Every year thousands of people come to Canada on temporary work visas, many hoping to work towards permanent residency. Whether they are looking for a better life for their families, a lifestyle they couldn’t find in their country of origin, or simply want to earn enough to send home, Canada seems like a place of dreams. Unfortunately, the reality is often very different.
“Since migrant workers don't enjoy the same legal status and protections as permanent residents, so they are at higher risk of abuse by employers who take advantage of their vulnerability," lawyer Fay Faraday, author of the Metcalf Foundation report Made in Canada: How the Law Constructs Migrant Workers' Insecurity, said.
The report shows that many migrant workers don’t know their own rights and so end up in situations where they are paid less than minimum wage, working in dangerous or illegal conditions and not being given rights such as regular breaks and days off. Individual workers are rarely able to bring their family with them, so they end up supporting two households.
From a nanny whose passport was seized, to the worker who had to pay more than half his wages back to his boss for “taxes” – anecdotal evidence is backed by research to show that across Canada migrant workers are being misled and taken advantage of.
“The exploitation is not isolated and anecdotal. It is endemic. It is systemic,” the report said. “The depths of the violations are degrading. There is a deepening concern that Canada’s temporary labour migration programs are entrenching and normalizing a low-wage, low-rights ‘guest’ workforce.”
It is also exceptionally difficult for a worker who is considered unskilled to work their way towards permanent residency, according to the report. Instead, these labourers are cycled in and out of the country, rather than being given a chance to stay long term. This system hurts Canadian industry, the report said, because it means higher turnover and training costs for those companies requiring more labour than is available locally.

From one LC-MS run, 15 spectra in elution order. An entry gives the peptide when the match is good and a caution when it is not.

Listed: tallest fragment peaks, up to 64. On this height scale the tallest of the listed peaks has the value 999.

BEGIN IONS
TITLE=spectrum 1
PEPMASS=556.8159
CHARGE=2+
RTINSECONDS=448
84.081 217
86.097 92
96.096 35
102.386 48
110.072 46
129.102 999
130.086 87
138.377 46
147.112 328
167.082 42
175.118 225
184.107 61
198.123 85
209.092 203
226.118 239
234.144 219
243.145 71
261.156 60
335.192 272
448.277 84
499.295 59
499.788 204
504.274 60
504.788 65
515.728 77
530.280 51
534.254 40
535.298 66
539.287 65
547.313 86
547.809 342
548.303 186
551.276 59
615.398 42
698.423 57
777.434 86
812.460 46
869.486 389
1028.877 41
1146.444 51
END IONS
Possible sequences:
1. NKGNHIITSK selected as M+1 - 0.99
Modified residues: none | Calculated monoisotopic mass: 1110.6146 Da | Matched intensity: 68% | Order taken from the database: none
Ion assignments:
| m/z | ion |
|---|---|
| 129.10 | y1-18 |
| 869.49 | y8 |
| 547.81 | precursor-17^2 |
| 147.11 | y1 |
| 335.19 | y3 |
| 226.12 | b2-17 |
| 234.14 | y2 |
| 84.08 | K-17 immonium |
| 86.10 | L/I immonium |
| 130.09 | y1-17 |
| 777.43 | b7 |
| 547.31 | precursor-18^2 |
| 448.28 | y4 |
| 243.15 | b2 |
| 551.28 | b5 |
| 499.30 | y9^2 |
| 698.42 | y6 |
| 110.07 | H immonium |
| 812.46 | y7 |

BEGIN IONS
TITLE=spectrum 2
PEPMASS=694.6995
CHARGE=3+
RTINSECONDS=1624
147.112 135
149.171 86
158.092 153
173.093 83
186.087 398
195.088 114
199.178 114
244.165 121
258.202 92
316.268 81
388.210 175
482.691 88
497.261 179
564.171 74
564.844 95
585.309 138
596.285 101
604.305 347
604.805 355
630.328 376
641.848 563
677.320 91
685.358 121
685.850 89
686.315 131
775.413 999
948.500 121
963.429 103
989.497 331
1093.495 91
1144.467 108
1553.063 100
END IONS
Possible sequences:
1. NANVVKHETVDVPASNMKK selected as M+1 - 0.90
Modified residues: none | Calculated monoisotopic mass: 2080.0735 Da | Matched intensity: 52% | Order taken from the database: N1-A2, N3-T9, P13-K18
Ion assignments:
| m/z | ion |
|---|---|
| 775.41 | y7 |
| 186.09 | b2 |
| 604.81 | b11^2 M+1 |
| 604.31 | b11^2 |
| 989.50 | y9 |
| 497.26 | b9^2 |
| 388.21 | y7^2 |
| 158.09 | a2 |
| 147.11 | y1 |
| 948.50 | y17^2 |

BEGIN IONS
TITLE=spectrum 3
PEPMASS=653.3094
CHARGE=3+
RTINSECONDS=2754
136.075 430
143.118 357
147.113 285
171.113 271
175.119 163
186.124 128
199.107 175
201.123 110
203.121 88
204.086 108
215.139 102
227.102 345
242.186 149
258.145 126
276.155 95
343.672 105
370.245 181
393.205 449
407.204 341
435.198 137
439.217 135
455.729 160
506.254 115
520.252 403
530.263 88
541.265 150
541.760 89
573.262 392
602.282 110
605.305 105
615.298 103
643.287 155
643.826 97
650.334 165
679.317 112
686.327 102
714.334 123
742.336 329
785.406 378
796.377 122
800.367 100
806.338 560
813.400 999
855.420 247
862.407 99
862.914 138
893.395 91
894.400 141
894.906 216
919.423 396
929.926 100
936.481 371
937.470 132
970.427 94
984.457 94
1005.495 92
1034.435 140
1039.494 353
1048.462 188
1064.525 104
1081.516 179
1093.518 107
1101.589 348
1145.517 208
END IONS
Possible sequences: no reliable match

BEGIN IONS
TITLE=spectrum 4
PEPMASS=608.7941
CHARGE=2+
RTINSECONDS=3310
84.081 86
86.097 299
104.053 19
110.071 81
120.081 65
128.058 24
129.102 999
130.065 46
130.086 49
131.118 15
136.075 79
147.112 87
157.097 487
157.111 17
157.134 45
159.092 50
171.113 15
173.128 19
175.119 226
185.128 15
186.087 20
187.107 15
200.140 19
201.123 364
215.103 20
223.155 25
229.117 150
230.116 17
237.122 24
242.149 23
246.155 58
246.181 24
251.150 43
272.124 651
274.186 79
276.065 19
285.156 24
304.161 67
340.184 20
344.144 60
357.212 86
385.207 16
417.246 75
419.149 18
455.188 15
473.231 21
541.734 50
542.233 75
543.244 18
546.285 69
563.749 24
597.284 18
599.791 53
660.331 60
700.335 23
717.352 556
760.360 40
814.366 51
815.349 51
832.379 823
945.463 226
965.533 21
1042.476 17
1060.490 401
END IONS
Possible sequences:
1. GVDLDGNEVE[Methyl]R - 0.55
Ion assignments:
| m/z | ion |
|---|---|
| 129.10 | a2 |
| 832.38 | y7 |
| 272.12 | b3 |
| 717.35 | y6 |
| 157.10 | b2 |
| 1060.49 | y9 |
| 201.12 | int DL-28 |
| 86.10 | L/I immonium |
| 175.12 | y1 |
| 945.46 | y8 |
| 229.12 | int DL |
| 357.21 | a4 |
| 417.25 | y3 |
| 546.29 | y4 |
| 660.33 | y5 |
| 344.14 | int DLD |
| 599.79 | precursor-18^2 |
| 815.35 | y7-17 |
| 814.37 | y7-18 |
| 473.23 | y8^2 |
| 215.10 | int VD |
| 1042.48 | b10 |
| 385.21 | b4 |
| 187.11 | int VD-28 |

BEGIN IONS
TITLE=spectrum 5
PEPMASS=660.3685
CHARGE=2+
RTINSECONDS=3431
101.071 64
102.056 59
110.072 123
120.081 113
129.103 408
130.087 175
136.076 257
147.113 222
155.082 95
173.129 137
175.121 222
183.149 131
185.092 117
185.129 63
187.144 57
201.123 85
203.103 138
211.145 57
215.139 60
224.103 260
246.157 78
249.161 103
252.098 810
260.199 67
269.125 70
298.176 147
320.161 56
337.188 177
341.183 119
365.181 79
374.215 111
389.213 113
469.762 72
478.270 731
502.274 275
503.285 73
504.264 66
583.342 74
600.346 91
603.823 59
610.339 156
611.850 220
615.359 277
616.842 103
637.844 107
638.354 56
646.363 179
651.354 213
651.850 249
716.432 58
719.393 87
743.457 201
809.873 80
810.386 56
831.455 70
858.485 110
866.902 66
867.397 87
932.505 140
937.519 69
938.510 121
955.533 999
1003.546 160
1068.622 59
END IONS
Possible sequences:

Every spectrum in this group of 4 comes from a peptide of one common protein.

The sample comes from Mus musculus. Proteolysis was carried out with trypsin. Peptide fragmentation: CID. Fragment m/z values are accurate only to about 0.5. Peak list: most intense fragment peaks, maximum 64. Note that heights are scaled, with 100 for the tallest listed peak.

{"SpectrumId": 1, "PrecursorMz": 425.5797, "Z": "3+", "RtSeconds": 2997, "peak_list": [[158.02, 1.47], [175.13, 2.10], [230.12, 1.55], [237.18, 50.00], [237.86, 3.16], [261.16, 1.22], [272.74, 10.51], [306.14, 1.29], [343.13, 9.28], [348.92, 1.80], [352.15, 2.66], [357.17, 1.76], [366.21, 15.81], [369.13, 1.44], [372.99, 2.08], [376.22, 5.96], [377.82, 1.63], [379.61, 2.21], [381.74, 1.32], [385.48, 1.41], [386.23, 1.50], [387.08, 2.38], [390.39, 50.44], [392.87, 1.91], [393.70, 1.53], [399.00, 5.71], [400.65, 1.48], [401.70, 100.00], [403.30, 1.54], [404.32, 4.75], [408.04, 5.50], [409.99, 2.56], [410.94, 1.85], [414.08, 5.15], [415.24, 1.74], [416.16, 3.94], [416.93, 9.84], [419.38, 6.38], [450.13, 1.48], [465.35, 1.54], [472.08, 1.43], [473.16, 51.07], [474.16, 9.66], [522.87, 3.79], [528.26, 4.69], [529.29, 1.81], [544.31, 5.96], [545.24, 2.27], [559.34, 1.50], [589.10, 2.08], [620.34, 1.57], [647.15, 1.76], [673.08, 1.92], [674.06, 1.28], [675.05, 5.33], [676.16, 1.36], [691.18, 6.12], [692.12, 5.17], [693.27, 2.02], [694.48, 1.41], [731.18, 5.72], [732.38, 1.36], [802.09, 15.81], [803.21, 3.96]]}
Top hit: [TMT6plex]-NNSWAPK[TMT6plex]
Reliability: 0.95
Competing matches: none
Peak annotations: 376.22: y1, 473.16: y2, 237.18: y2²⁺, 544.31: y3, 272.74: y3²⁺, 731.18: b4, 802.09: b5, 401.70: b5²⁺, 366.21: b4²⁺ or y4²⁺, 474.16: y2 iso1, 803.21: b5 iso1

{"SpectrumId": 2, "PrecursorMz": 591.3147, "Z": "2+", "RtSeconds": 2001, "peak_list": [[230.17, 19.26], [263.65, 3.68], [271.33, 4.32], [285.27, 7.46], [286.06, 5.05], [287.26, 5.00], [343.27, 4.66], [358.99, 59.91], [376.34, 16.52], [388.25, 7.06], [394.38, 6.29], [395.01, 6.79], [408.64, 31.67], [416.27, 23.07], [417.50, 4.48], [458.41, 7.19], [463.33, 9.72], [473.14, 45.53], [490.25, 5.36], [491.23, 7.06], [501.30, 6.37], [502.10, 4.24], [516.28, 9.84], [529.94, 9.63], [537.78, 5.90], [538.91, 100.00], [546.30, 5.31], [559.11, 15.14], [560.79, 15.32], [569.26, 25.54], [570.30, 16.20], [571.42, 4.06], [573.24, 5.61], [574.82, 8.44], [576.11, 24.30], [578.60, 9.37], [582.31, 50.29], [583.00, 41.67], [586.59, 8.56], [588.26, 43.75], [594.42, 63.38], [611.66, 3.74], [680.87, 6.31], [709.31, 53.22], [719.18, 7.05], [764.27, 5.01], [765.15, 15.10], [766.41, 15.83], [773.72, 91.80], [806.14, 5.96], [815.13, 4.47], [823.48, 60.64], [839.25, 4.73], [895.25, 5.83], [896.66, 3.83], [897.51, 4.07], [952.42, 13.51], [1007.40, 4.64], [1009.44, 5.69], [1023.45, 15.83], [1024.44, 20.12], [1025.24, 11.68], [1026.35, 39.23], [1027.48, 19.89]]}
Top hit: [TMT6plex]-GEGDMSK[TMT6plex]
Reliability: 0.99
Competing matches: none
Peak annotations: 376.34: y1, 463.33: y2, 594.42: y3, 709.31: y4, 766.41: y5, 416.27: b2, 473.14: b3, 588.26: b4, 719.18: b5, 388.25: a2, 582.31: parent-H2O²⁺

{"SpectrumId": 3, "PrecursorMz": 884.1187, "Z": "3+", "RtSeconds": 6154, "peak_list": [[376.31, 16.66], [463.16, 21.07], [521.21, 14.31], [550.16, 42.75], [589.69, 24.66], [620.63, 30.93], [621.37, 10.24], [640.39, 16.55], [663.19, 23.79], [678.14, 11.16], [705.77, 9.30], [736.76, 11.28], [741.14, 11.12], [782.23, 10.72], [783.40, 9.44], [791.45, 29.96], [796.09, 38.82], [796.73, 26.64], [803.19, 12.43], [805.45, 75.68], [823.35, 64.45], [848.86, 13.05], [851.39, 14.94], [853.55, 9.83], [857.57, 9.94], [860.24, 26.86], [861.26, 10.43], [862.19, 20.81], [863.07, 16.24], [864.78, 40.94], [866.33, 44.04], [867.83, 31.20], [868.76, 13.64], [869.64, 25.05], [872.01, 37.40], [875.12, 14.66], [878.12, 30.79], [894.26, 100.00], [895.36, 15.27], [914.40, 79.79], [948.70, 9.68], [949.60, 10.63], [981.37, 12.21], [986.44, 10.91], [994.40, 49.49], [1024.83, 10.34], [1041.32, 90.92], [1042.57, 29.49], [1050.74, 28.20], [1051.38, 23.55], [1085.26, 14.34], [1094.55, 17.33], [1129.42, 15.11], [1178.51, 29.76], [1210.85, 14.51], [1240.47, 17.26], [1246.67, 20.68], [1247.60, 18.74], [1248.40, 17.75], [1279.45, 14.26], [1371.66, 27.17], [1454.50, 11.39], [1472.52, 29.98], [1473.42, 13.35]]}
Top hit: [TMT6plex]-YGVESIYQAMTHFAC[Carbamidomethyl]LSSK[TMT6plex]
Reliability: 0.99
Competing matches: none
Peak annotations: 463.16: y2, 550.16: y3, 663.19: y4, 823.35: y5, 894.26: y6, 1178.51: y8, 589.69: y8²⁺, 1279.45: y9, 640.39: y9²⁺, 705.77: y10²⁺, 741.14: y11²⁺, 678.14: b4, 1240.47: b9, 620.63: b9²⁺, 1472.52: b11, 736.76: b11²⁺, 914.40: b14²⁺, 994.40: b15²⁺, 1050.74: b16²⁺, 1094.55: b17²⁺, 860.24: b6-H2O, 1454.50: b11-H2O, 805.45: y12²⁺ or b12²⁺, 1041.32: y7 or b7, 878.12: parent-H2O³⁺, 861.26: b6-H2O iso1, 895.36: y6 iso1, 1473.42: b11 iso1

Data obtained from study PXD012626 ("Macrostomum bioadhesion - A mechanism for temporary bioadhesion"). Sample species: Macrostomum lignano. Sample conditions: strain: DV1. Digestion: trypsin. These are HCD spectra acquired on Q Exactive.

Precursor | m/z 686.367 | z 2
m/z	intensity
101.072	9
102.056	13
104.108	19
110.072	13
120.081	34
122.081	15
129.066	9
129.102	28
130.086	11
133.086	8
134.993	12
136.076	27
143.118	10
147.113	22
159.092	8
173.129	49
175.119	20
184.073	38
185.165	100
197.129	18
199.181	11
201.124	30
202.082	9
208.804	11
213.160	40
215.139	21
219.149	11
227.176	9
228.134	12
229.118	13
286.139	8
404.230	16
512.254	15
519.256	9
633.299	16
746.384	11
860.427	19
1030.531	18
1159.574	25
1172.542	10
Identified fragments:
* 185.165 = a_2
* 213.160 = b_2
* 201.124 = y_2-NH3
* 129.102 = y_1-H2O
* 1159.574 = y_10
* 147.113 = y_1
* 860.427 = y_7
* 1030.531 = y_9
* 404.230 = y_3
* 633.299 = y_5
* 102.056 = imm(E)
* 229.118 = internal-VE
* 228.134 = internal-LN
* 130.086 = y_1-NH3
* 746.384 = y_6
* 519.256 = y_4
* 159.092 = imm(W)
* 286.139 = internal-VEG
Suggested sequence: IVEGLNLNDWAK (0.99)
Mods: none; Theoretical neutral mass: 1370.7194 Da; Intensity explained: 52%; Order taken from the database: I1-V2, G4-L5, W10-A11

"Cycling a renewable pool of precarious workers in and out of the country is not a model for building a sustainable economy, for building secure communities, or for building a nation," Sandy Houston from the Metcalf Foundation said. There was insecurity at every stage of the labour migration cycle because the law fails to prevent practices that “undermine worker security”, she said.
"It's time to put an end to this type of exploitation," Faraday said. "It's a Made in Canada problem - it reflects the way immigration and labour laws and policies fail to adequately regulate Canada's migrant labour market. But there is a Made in Canada solution."
One major problem was that federal immigration laws and provincial employment laws often worked at odds with each other, rather than working together. The report suggests a stronger legislation to govern worker recruitment, like the one introduced in Manitoba, sector- or province-specific work permits that allow migrants freedom to choose employers and the right to unionize and bargain collectively.
“The fundamental recommendation of this report is that workers of all skill levels must have access to apply to immigrate and to arrive with full status as permanent residents,” Faraday said.
How Manitoba protects migrant workers:
- Recruiters and employers are banned from charging or passing fees to migrant workers.
- Employers cannot hire a foreign worker without first registering with the province and providing details about the business, attempts to hire Canadians and duration of the job. The federal government will not process unregistered employers' applications for work permits.
- No recruiter can recruit foreign workers without a provincial licence and no employer can use a recruiter who is not licensed in Manitoba. Licenses are only valid for one year to ensure ongoing monitoring.
- Recruiters must deposit with the province an irrevocable $10,000 credit, which will be used to pay back fees owed to a migrant worker if the law is breached.
- Employers are required to submit each worker’s name, address, phone number, job title and work location to a data bank to facilitate monitoring.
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